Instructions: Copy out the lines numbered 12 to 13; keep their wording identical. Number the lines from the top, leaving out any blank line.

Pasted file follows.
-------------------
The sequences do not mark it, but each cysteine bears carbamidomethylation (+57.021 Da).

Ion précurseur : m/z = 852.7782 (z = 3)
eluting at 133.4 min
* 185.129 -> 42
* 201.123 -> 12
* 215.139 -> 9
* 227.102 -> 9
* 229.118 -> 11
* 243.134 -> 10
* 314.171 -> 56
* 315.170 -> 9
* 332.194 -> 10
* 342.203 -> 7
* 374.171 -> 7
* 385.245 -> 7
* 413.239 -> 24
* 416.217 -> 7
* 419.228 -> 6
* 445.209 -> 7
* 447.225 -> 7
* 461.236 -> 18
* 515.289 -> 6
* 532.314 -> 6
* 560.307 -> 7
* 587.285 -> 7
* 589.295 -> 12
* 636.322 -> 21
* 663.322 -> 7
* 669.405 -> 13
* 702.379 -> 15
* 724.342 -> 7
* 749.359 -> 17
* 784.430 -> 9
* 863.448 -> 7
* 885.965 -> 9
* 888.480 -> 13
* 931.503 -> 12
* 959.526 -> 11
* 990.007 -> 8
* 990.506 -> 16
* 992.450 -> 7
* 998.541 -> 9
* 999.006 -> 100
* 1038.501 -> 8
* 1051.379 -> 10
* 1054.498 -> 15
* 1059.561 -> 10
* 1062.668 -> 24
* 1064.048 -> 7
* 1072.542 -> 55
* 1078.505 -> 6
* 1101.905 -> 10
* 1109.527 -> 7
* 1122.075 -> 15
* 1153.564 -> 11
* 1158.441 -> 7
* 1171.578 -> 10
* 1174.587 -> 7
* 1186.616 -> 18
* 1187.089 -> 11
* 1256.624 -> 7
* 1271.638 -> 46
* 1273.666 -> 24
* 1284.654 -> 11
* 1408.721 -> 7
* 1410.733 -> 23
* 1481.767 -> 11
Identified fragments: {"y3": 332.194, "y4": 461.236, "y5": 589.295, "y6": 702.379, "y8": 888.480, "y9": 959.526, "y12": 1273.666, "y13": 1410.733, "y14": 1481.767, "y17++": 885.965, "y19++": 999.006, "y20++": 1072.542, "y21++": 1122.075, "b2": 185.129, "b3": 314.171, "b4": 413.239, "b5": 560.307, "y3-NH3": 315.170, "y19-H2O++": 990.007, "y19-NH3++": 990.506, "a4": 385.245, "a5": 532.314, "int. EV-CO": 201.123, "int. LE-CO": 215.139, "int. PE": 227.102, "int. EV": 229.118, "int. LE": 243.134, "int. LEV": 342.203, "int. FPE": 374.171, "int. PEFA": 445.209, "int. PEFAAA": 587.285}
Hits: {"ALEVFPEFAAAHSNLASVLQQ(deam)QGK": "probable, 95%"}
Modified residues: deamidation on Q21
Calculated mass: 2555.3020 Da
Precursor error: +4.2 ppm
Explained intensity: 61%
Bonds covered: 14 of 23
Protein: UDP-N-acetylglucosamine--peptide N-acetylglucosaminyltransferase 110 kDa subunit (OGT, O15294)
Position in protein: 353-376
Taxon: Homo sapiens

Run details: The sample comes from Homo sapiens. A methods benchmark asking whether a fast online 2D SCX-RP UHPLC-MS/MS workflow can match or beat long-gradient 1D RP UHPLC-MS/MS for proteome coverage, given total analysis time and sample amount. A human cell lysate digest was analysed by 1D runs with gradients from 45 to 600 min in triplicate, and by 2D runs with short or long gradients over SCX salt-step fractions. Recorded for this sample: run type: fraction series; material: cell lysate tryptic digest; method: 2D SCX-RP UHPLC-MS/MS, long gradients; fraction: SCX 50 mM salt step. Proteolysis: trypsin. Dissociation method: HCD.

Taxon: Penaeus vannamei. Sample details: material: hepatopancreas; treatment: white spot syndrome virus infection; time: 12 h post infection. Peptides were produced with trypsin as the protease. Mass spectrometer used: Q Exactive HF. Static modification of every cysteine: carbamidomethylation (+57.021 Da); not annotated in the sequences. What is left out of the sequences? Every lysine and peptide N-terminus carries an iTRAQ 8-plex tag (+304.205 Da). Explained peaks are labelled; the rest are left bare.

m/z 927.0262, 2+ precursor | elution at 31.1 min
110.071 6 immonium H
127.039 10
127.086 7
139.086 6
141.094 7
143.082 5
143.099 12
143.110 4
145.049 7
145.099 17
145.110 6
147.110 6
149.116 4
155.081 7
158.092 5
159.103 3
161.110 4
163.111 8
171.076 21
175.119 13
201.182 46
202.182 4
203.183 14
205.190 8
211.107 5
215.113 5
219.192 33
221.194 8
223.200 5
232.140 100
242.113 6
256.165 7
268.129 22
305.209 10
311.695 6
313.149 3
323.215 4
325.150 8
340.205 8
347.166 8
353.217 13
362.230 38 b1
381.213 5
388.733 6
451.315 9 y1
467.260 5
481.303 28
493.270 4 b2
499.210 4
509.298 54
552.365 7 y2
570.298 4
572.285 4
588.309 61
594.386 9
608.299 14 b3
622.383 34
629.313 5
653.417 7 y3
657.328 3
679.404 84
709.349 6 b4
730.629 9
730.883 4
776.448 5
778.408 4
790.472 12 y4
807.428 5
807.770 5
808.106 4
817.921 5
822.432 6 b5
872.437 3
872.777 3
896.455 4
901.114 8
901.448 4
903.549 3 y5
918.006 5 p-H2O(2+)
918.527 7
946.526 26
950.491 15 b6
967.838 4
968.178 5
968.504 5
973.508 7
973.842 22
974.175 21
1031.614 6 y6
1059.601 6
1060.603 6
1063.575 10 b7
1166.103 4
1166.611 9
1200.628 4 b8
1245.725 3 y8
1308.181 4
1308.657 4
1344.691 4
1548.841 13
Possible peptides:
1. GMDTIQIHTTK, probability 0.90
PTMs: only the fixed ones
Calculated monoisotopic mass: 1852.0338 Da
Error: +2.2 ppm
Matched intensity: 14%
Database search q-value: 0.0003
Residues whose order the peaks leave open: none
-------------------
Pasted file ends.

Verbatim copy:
* 332.194 -> 10
* 342.203 -> 7